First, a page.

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10 years 7 months ago #15854 by Gene Beane
Something Wendy said is very true, I speak out about Genes cancer and the surgery very openly when amongst family and friends, sometimes I get these looks,, like of my God, but I feel it was an educational experience as well and many should know what to expect and how to be checked for it. You say prostate and everyone hides, I don't get it, it happened and he is okay, isn't that worth something, why be ashamed or shy about it, I don't intend to broadcast it on tv but for me its amazing what we can have done to survive such a cancer..they really hide when they hear me talk about how it effects the sex life, now they are in shock, but it is another part of the whole scenario, so get use to it, it to has a fix for some.
We also were receptive to the followers of Dr. Campbell, the interns, they checked Gene , proded his surgery site, checked his stoma, they were from all parts of the country, and outside the us as well...but I was always glad to see Dr. Campbells face , it made me feel secure. Ginger

Hospital Cleveland Clinic r/c Sept.14,2007
Surgeon. Dr Stephen Campbell and Gill
Gene Beane..66 Ford Motor Company
Engineer, retired Vietnam Vet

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10 years 7 months ago #15831 by Melodie
I also went to a teaching university hospital and want to say that I felt I received very good treatment there...I was concerned about whether interns would be actually doing any of the key aspects of my procedure and so asked that question, and was told by my doctor, the head of the Urology dept. that he would be the primary surgeon and would be assisted by one other doctor, who I did meet a week prior to the surgery. In fact, I liked the assisting doctor so well that I have continued to meet with him for my 3 months check ups. There was a "medical team" which involved the interns who observed the surgery and after the procedure, they stopped in every day, usually twice, to check up on me, etc. It was kinda fun to have several different people wanting to know if all was OK with me.

After reading about the shortage of nurses, I was concerned about whether I would get sufficient care, and so put that question to friends who lived in my area. It seemed that those I questioned had good experiences. I found the urology floor where I was for ten days following my surgery, was very busy but always the nurses found time to care for me appropriately. I was very impressed with their sense of compassion and professionalism. \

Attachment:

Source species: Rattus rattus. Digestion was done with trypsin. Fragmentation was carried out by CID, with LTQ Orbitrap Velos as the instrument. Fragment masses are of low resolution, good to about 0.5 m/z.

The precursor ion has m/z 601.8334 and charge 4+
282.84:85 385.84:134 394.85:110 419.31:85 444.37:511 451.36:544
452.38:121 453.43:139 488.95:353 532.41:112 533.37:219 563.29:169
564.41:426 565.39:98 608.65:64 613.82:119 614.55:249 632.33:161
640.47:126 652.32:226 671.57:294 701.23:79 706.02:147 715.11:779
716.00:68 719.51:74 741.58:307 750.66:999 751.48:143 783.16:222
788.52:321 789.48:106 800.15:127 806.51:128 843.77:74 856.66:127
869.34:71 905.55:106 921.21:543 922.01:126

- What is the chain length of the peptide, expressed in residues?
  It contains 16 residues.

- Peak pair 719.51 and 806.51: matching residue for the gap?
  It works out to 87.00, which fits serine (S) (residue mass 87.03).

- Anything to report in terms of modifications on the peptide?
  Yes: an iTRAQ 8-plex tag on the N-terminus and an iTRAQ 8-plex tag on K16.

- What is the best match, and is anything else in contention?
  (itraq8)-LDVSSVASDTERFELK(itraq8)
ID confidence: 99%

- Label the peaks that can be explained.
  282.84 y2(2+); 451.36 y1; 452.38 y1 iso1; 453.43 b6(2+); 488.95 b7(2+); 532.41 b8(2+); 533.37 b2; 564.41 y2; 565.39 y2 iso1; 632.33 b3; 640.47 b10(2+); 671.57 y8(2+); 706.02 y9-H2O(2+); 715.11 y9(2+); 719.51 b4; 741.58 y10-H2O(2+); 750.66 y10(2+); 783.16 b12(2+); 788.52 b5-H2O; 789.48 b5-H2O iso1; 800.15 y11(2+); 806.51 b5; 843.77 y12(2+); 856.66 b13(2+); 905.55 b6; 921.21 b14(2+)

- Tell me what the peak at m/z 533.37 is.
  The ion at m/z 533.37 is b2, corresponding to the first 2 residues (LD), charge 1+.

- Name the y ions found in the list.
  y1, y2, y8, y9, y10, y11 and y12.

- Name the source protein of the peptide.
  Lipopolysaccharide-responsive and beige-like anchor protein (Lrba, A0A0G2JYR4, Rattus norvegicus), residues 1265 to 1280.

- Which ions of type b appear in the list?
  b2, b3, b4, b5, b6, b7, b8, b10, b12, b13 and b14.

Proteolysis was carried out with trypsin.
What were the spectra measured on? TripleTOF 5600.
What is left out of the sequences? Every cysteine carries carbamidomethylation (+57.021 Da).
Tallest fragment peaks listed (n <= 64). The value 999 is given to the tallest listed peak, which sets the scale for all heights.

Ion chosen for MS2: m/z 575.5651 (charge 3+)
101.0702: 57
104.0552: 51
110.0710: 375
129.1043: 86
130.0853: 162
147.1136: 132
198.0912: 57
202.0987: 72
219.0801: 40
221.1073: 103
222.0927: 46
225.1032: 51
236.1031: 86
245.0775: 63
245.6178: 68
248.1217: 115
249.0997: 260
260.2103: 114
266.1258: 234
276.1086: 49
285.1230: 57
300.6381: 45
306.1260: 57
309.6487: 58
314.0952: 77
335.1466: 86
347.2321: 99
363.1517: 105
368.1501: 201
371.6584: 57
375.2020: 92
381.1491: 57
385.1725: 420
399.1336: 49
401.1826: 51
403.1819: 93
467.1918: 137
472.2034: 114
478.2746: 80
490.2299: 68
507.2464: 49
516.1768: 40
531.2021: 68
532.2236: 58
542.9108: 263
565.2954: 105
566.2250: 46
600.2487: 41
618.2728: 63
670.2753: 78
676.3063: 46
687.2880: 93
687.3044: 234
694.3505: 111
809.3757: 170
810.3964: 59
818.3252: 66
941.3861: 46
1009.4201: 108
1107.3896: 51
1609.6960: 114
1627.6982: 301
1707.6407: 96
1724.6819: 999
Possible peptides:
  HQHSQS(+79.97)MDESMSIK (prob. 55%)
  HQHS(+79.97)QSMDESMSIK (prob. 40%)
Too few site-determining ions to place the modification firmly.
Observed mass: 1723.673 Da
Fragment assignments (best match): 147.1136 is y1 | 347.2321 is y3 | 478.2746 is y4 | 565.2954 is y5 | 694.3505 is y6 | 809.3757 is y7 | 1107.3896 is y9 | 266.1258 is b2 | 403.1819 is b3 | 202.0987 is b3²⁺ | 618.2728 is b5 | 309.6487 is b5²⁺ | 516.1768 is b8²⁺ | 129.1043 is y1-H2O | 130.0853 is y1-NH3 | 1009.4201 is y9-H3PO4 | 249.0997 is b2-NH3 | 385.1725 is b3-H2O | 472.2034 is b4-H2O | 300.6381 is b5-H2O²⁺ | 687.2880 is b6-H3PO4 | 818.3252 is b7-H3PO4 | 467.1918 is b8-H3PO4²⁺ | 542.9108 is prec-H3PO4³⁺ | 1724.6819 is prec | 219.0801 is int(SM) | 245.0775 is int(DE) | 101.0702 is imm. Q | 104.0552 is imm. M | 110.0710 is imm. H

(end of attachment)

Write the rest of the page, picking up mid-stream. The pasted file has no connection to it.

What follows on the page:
Now, I admit, I was out for my surgery....anyone could have worked on me and I would not know it, but I choose to believe my surgeon....and being on pain medication afterwards, it could be that the nurses were not always there for me...but to my knowledge, they were, and I choose to believe all were doing the best they could for me. So, although there are very probably some teaching hospitals that aren't up to par, I think mine was. Melodie, UW Medical Center

Melodie, Indy Pouch, U.W.Medical Center, Seattle, Dr. Paul H. Lange & Jonathan L. Wright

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10 years 7 months ago #15826 by Melodie
L,

Sorry to hear about your lack of support...emotional support is key when dealing with BC or any kind of cancer...hope you find your new doctor is what you need and as for a partner & family support...this is all about YOU and what you need to do to survive and be healthy...if others can't give you the emotional support you need, then you need to look elsewhere...and this site is an excellent place to begin; altho we may not be in your location, some here can certainly help direct you to resources that can be beneficial for you. You need to ensure you are getting the best treatment that is available to you and stay strong. May God bless and keep you safe in His care. Melodie